Paris, July 1942: Sarah, a ten year-old girl, is brutally arrested with her family by the French police in theVel’ d’Hiv’ roundup, but not before she locks her younger brother in a cupboard in the family’s apartment, thinking that she will be back within a few hours.
Paris, May 2002: On Vel’ d’Hiv’s 60th anniversary, journalist Julia Jarmond is asked to write an article about this black day in France’s past. Through her contemporary investigation, she stumbles onto a trail of long-hidden family secrets that connect her to Sarah. Julia finds herself compelled to retrace the girl’s ordeal, from that terrible term in the Vel d’Hiv’, to the camps, and beyond. As she probes into Sarah’s past, she begins to question her own place in France, and to reevaluate her marriage and her life.
The Vel’ d’Hiv’ roundup isn’t a well-known holocaust event, and even to this day, the French don’t like to talk about it. De Rosnay uses this to create two narratives: The compelling Sarah Starzynski and the annoying American journalist Julia Jarmond. The short chapters constantly jump around in time, which made it a bit hard for me to get truly invested in the story.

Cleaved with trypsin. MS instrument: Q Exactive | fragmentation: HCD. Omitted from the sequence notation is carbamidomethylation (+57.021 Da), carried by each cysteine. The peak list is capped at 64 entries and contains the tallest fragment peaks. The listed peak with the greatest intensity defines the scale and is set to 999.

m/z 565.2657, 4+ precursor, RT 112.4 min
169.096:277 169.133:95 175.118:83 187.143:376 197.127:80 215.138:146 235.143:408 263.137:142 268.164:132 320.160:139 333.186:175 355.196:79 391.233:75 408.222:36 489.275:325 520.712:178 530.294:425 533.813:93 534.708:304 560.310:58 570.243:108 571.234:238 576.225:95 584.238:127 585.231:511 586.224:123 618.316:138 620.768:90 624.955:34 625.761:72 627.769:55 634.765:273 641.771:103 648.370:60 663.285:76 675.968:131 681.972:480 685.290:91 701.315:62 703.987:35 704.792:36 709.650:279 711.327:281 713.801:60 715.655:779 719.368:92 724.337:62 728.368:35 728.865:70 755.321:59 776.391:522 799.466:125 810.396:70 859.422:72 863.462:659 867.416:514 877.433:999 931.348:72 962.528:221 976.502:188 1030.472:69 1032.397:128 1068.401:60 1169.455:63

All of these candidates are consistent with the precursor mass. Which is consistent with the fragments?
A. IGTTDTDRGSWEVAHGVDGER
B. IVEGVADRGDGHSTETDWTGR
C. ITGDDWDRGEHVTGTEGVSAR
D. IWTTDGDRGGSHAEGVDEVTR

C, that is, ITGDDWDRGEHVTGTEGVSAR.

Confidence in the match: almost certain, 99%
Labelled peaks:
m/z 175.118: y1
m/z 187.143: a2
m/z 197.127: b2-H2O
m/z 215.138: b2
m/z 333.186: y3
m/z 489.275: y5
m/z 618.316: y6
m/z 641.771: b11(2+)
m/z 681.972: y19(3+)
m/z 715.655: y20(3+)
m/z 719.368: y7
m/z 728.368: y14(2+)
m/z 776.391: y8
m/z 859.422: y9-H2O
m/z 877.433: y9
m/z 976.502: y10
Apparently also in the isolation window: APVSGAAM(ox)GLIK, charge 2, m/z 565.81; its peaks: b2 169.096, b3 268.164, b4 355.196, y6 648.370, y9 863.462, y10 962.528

I love historical fiction and had pretty high expectations of this book, and I’m sad to say that it fell a little short – at least in the present narrative. Whenever I was reading from Julia’s standpoint, I noticed myself wanting to know more about Sarah and her character. Her narrative ends quite abruptly while Julia’s continues, and that disappointed me a bit. I think de Rosnay intended the reader to get to know Sarah through Julia and her experiences at the end of the book, but that didn’t happen for me. Julia is so invested in herself, her marriage and other things I won’t mention here, just in case you want to read it. It was predictable and frankly, I just didn’t care.
At the end of the book, I was left with a lot of questions about Sarah. It felt like I was having a conversation with someone, only to be interrupted in the middle of it. I would love to read this book from Sarah’s standpoint alone, and a small part of me hopes that story will be written someday.
Sarah’s Key has been made into a French-English movie, Elle s’appelait Sarah.